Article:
50 Shades of Red, White and Flu
Pen Name Jane mixes a fever with the Summer Olympics and the fastest-selling paperback of all time.
50 Shades of Green
Have you ever had one of those days where you ask one of your friends how their week was and they say, “fine”?
And then they ask how your week was and you say, “Holy crap, I met this billionaire and he really liked me but then he made me sign this DNR contract, which I thought meant do not resuscitate, but really it meant I couldn’t talk about him. So I really shouldn’t be talking to you about him, but seriously it was so exciting and a little scary, but then we broke up.”
And then, after you’re all out of breath from telling your friend about your thrilling week, you realize it was only a book that you read, and that, no, you hadn’t really done anything interesting in a long time.
And your friend admits, “Yeah, I read that book, too.”
And you both feel embarrassed because you’re not sure if you should have read that book, and you’re not sure if you should say that you liked it or if you should pretend you hated it, or maybe you should critique it in some lofty manner like, “the editing wasn’t great,” but saying it in a smarter way. But really you know you’re just jealous that a mother self-published a novel that was so popular that it turned into an international bestseller simply through word of mouth.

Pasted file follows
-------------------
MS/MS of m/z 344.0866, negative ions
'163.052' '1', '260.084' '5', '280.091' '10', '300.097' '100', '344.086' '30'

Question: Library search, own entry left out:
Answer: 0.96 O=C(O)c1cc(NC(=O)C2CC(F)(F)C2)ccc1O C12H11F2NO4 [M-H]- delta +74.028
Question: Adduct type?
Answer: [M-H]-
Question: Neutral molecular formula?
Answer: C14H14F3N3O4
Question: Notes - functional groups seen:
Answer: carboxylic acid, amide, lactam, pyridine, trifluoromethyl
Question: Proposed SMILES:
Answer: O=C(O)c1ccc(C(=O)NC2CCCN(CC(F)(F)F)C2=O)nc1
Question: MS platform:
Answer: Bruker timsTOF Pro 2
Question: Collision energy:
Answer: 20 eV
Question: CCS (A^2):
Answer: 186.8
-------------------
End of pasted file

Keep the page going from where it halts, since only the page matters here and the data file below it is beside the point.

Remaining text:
But you don't know how to act so instead you stammer, “I mean ... I had the flu this week and I got to read a little bit. That’s all I was saying.”
And you pretend the whole misunderstanding was some sort of leftover residue from fever dreams.
Red, White and Flu
Maybe I’m the only one, or maybe it was because I had a fever — and I know the Olympics are almost over by now, but I still need to complain — but I find the scoring system for gymnastics extremely confusing. How are you supposed to know when someone has done well or not? If they score a
14.798787312 is that 4 points better than a perfect 10?
But perhaps it doesn’t matter what I think; I’m an old-ish lady. The newer generations will grow up knowing the new system and they will understand it.
Which brings me to my pommel horse of a good point: If the International Gymnastics Federationhas the foresight to convert to a more complicated scoring system 110 years after the Olympics started, can we please, please as a nation convert to the metric system?
I know it seems confusing now but it really is so much easier. It is a decimal based system of measurement which means you multiply and divide by 10. 10!
The metric system scores a perfect 16.98374238740283048 in my book.
You can be the judge by scoring this week's article on Pen Name Jane's Facebook page.